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Animal Images in Taming of the Shrew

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Animal Images in The Taming of the Shrew

 

Many authors, from Orwell in his famous satirical novel Animal Farm to Shaw in his play Candida, have used images of animals to convey character's or, perhaps more accurately, man's internal ideas, aspirations, goals, and actions. In the same way, William Shakespeare, in his comedy The Taming of the Shrew, uses animal references and images to, mostly, provide insight into the complicated balance created in and through the relationship of Petruccio and Katherine.

            From the very first time that Katherine is introduced to Petruccio in the middle of Act II Scene 1 of The Shrew, the use of animal images to show the couple's initial feelings of playful repulsion and capture become apparent. In a continuous one-hundred twenty-five line interaction between the two characters, references to animals are used constantly. Right from the start, Katherine refers to Petruccio as a "buzzard" to which he quickly retorts that as a buzzard, he will carry her away (2.1.204-205). In the same interaction, Katherine warns Petruccio to be wary of her wasp-like sting to which he says he will pluck it out once he finds where it lies (2.1.208-214). This interaction and use of animals in the first scene of act two illustrates the beginning of Petruccio's plan for the taming of his shrew. Petruccio continually opposes Kate in every way and praises her in abundance for the qualities that she is famous for lacking: "With gentle conference, soft, and affable, / Why does the world report that Kate doth limp?" (2.1.244-245). Kate tries out her wit on him, through describing him as a buzzard among other images, but Petruchio always tops her rem...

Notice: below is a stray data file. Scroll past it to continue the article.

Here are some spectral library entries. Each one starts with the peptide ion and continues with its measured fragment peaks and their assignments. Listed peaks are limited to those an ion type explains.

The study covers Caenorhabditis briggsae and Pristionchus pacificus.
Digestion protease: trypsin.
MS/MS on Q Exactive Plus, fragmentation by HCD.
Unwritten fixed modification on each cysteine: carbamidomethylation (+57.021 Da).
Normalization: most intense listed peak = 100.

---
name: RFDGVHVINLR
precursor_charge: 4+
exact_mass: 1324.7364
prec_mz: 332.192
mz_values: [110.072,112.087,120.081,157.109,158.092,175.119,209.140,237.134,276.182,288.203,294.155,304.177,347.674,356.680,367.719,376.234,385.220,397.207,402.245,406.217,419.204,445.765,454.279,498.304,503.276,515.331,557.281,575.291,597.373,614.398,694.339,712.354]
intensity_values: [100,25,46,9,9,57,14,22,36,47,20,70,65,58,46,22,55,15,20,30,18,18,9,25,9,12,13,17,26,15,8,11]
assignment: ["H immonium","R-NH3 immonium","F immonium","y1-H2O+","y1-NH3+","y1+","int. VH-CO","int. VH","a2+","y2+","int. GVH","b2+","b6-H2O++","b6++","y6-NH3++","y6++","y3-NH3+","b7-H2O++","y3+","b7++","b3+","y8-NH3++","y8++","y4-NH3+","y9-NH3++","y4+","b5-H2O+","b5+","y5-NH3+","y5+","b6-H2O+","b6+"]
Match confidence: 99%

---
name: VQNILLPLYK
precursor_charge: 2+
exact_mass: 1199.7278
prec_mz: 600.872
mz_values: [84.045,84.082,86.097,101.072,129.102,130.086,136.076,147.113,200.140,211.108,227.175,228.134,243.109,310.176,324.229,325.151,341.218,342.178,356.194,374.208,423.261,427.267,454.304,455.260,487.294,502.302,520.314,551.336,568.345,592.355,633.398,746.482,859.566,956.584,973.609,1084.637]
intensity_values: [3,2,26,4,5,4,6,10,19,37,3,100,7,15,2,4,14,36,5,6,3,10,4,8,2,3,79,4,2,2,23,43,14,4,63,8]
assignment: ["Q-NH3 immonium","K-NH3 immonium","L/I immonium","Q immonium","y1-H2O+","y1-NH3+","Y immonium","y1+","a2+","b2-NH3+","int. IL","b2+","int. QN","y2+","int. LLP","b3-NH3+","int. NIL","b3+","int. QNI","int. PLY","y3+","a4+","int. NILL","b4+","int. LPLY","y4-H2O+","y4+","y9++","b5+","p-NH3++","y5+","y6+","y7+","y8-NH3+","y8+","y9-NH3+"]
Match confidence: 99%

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...and in A Shrew, tames Katherine by treating her like a crazy wild animal. For instance, he offers her meat impaled on the point of his dagger. This is something that Shakespeare's Petruchio would never have done. For even though Petruccio uses animal references to refer to Kate, he still even admits to trying to "kill a wife with kindness" (4.1.189).

            The simple interjections of animal images in a play that is about the conquering of a shrew are transformed into a looking glass that magnifies the relationship of Petruccio and Katherine through the mastery of Shakespeare's poetic hand. As Nietzsche wrote "people are animals" and as Shakespeare proved, those animals are sometimes the best illustration of our actions, our dreams, our aspirations, and most importantly, a reflection of ourselves.

 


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